34. 34. TrademarksFederal Registration:– Nationwide constructive notice of ownership & use– Protection against foreign imports using the mark– Mark may achieve incontestable status after 5 years of continuous use • Eliminates some defenses to infringement. • Petition for cancellation of registration must be filed within 5 years after a trademark has been registered with the USPTO SBDC Presentation 10/30/2012 34
  35. 35. TrademarksTM application procedure:1. Prepare application showing existing use in commerce (can do on USPTO website)2. The USPTO reviews:  approves the application  or Office Action outlining their decision on the trademark. ~ 6 months.3. Respond to any Office Action from USPTO You may take up to 6 months.4. If Principal Register unsuccessful, application may be amended to be on Supplemental Register instead. SBDC Presentation 10/30/2012 35
  36. 36. TrademarksThings to Remember:• Search both the state and federal trademark databases• Mark must be used in interstate commerce – Between states and not wholly within one state.• You will still be solely responsible for taking legal action to protect your brand. – Potential reimbursement for successful legal case. SBDC Presentation 10/30/2012 36
  37. 37. TrademarksMany companies choose to register theircompany name, logos(s), slogan(s), and even colorschemes.Ultimately, it comes down to a business decision: – What is it worth to protect something with TM? • Filing fees- $275 per mark • $100 if you need to file a statement of use (only if registered as intent-to-use) SBDC Presentation 10/30/2012 37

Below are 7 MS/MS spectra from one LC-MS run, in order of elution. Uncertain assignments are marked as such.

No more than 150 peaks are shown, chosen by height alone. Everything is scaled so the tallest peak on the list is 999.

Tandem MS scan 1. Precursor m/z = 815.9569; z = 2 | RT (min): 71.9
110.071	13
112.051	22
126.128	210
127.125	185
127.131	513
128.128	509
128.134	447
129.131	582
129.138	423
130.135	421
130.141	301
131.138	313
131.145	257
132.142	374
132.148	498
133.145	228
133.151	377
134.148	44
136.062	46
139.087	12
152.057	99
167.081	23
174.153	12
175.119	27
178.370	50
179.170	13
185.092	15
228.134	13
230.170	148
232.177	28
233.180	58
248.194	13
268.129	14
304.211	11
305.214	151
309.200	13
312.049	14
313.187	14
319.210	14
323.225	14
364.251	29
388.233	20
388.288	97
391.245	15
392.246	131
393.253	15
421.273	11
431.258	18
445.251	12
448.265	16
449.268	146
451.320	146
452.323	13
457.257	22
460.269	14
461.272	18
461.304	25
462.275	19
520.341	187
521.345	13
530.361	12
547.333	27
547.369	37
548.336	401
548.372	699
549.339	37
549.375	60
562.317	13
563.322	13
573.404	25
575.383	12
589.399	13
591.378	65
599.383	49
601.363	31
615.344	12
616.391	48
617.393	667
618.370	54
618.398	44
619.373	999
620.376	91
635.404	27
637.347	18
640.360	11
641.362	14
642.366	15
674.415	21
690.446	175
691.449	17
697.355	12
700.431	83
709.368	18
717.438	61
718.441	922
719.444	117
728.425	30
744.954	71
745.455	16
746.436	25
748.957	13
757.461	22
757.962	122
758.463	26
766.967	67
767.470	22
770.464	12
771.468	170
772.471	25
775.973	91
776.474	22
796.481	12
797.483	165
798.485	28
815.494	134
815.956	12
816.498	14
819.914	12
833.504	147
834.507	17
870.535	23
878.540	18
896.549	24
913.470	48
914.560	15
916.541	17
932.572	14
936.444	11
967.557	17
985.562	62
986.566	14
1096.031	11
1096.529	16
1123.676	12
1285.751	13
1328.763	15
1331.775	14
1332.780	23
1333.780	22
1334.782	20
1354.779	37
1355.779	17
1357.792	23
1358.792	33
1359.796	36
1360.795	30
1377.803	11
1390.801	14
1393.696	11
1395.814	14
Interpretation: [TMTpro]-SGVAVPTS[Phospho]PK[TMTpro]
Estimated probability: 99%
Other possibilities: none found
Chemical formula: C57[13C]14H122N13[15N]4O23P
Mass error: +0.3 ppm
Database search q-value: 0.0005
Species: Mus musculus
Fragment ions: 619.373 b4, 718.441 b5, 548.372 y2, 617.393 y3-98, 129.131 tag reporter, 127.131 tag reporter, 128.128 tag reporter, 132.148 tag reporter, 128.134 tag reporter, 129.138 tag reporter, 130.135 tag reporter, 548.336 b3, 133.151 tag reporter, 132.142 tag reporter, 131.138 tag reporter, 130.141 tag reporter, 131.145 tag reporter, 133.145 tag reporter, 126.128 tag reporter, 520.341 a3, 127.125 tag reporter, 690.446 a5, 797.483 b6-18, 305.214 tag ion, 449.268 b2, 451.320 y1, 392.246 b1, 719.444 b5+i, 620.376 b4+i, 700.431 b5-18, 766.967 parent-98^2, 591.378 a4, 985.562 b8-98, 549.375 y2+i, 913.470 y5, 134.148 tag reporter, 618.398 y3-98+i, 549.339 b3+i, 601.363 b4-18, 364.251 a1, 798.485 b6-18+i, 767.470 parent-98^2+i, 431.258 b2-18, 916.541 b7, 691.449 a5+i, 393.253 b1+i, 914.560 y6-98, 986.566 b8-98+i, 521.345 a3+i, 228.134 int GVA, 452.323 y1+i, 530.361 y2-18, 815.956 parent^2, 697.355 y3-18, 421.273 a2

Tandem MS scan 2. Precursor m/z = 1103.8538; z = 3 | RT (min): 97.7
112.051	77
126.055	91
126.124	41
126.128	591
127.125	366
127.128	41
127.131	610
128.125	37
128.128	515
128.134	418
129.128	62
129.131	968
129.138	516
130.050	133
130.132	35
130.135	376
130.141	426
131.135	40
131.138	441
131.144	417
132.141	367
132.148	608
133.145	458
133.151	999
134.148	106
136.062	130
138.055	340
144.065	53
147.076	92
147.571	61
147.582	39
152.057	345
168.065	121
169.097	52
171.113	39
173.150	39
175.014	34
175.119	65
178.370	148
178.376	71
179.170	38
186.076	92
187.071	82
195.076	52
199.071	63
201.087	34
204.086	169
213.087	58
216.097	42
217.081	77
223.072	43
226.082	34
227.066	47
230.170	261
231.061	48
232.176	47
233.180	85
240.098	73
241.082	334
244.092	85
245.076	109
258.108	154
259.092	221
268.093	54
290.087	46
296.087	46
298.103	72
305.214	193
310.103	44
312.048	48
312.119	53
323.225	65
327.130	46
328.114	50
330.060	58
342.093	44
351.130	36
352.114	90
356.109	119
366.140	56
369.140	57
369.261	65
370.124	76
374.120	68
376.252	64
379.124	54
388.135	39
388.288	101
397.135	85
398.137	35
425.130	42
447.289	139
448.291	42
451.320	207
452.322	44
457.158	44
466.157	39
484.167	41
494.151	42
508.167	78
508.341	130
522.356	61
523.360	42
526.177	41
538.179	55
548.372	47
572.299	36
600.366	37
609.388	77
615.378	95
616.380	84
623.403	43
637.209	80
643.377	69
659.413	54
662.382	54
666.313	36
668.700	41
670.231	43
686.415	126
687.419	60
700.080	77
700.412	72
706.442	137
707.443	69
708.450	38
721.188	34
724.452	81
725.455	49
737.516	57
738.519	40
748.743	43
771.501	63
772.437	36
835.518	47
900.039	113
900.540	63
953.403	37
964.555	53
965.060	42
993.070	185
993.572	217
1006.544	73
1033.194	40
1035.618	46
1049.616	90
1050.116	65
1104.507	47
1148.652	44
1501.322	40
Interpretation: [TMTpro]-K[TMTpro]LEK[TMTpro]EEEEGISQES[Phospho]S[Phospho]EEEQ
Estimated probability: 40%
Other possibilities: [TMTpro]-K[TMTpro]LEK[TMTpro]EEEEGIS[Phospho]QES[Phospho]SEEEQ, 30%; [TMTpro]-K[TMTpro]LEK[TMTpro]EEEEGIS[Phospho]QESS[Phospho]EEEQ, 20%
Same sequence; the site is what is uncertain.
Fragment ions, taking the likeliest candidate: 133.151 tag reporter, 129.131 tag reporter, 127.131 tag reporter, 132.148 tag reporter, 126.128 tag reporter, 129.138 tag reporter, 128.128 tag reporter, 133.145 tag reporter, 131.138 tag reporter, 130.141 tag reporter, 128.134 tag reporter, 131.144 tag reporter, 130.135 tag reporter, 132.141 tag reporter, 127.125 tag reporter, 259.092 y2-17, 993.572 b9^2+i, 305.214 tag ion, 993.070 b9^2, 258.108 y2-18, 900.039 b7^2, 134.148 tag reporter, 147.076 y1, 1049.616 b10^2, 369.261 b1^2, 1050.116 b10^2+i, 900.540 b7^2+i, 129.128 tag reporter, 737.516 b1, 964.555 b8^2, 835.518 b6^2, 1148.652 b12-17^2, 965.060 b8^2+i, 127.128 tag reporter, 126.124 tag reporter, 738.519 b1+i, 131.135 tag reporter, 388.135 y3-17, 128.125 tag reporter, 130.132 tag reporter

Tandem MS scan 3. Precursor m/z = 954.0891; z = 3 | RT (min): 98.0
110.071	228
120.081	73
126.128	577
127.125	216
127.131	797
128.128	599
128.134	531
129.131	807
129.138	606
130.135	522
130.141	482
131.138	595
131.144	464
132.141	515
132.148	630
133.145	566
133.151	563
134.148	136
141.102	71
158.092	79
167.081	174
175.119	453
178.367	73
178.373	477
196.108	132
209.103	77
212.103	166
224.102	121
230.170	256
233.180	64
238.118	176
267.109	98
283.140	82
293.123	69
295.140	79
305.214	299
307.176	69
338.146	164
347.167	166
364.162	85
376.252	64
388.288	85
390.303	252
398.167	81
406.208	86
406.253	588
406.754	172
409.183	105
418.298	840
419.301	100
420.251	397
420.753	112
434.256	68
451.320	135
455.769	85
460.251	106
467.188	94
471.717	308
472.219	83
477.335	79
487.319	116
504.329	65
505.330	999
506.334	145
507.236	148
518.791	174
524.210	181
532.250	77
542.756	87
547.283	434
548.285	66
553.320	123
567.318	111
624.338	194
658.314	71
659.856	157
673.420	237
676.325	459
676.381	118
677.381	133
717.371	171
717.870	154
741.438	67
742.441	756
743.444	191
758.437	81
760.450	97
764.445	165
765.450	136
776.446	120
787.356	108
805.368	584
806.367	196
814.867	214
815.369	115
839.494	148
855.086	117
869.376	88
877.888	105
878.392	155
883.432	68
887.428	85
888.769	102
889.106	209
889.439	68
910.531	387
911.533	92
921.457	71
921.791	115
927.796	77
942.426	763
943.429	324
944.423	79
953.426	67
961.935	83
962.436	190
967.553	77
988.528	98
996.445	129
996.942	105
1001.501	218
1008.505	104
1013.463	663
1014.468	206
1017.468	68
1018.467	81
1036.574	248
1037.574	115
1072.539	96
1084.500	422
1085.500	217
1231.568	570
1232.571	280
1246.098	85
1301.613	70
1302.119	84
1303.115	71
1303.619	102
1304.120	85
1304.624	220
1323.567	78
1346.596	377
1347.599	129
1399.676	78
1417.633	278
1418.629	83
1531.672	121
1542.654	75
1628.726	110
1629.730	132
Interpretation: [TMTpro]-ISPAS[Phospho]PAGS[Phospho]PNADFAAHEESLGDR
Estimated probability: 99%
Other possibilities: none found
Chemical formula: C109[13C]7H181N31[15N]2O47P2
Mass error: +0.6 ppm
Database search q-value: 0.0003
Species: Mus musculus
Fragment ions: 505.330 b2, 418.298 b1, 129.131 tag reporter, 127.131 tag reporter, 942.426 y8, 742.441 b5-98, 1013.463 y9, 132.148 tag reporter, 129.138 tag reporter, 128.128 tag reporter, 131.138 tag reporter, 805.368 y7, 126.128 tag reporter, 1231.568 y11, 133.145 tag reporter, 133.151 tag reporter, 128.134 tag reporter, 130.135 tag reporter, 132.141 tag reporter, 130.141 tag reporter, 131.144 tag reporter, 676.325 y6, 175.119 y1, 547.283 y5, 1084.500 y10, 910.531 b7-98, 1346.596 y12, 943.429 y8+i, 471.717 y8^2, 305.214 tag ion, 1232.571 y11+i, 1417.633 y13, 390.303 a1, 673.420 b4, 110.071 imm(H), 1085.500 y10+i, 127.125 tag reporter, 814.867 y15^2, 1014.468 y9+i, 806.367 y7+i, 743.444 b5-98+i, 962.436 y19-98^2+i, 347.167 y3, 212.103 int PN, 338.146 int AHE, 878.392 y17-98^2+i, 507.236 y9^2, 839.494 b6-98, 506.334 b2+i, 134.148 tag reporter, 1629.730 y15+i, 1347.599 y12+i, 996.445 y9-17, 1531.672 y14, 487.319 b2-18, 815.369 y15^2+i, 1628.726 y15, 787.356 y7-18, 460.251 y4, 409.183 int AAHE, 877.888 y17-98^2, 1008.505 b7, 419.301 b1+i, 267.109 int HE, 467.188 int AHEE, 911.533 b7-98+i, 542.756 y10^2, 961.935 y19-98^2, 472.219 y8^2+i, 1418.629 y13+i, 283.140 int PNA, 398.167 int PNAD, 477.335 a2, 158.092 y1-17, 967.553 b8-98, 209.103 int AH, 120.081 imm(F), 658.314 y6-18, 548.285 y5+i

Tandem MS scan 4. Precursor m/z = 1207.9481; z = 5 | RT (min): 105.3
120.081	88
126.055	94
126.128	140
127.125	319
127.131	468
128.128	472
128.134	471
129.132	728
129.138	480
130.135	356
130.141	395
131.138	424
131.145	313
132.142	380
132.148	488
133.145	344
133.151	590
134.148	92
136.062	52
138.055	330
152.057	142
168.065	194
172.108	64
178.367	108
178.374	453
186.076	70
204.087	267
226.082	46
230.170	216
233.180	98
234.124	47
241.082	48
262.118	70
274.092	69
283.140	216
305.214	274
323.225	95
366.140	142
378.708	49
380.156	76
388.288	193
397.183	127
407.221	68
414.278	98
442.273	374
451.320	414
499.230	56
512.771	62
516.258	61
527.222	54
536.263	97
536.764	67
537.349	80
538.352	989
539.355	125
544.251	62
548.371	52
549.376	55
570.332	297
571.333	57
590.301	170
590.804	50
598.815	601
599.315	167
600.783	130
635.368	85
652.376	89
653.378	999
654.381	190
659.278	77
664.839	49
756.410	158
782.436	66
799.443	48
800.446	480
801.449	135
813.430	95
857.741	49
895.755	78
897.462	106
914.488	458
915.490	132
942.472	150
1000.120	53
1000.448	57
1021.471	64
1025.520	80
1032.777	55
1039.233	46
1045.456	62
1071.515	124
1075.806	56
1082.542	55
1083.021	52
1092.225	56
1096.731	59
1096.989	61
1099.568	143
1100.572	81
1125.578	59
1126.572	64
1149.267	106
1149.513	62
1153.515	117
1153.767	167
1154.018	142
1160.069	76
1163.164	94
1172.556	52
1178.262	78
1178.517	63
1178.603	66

38. 38. TrademarksRegistering word /name Vs. symbol /logo BUBBIES SBDC Presentation 10/30/2012 38
  39. 39. TrademarksRegistering word /name Vs. symbol /logo BUBBIES DUBBIES BUDDIES SBDC Presentation 10/30/2012 39
  40. 40. TrademarksRegistering word /name Vs. symbol /logo BUBBIES DUBBIES BUDDIES SBDC Presentation 10/30/2012 40
  41. 41. TrademarksRegistering word /name Vs. symbol /logo BUBBIES SBDC Presentation 10/30/2012 41
  42. 42. TrademarksRegistering word /name Vs. symbol /logo BUBBIES SBDC Presentation 10/30/2012 42
  43. 43. TrademarksRegistering word /name Vs. symbol /logo BUBBIES SBDC Presentation 10/30/2012 43
  44. 44. TrademarksRegistering word /name Vs. symbol /logo BUBBIES SBDC Presentation 10/30/2012 44
  45. 45. TrademarksRegistering word /name Vs. symbol /logo BUBBIES SBDC Presentation 10/30/2012 45
  46. 46. TrademarksRegistering word /name Vs. symbol /logo BUBBIES SBDC Presentation 10/30/2012 46